CAC’s Elizabeth Wydra Recaps Today’s US v. Arizona hearing

By Elizabeth Wydra, Chief Counsel

To recap, the Court seems very likely to uphold the Arizona district court’s injunction on Section 3, the provision that adds criminal penalties for failing to register or carry identification–the “criminalization of mere undocumented presence”–because it so obviously goes beyond federal law, and Section 5, the provision that allows for criminal punishment of undocumented immigrants who seek to work in Arizona, because it directly conflicts with 9th Circuit precedent that holds that Congress has chosen to address the problem of employing undocumented immigrants through sanctions on employers, not employees.

The judges seemed less sure of what to do with Section 2–which requires state and local law enforcement officers to determine the immigration status of any person whom they stop or detain whenever “reasonable suspicion” exists that the person might be an illegal alien–and Section 6, which allows a state officer to arrest a person without a warrant if the officer has probable cause to believe that the person has previously committed an offense that would render the person removeable from the United States. On the one hand, the judges pushed Arizona’s lawyer on the potential due process violations inherent in these two provisions, noting, for example, that Section 2 could result in unnecessary and lengthy detention, and the complexities of determining what offenses render a person removeable (related to Section 6). But the judges also questioned Kneedler closely–even chastising him for failing to have clarified the issue for them and pushing him to concede the points–on how Section 2 and 6 could be in conflict with federal law when federal statutes appear to set up a system whereby the federal immigration authorities and the states shall cooperate. It is more of a toss-up as to whether the court will uphold the injunction with respect to sections 2 and 6 of the Arizona law.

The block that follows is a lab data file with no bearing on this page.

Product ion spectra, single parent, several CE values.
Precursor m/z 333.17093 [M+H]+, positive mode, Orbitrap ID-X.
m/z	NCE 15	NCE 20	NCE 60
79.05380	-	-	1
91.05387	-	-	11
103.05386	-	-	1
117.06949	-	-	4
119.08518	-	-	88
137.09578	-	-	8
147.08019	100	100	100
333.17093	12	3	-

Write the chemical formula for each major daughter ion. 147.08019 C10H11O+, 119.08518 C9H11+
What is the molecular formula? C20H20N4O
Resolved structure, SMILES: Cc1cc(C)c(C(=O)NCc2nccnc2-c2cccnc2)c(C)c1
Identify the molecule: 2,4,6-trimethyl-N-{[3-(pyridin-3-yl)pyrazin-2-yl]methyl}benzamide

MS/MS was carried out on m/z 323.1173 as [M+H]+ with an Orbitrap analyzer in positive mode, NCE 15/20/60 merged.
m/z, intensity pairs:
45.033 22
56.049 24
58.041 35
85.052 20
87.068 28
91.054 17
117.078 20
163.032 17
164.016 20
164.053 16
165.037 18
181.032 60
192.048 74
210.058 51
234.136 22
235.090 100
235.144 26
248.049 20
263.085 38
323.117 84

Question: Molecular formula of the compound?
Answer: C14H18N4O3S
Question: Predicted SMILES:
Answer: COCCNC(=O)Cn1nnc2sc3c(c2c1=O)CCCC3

An opinion could be weeks or months away, depending on how clear the judges are on their respective positions and whether there are any separate opinions (for example, a dissent or “concurrence”).

Thank you for joining us for this live-blog of the 9th Circuit’s hearing on Arizona’s SB 1070 immigration law.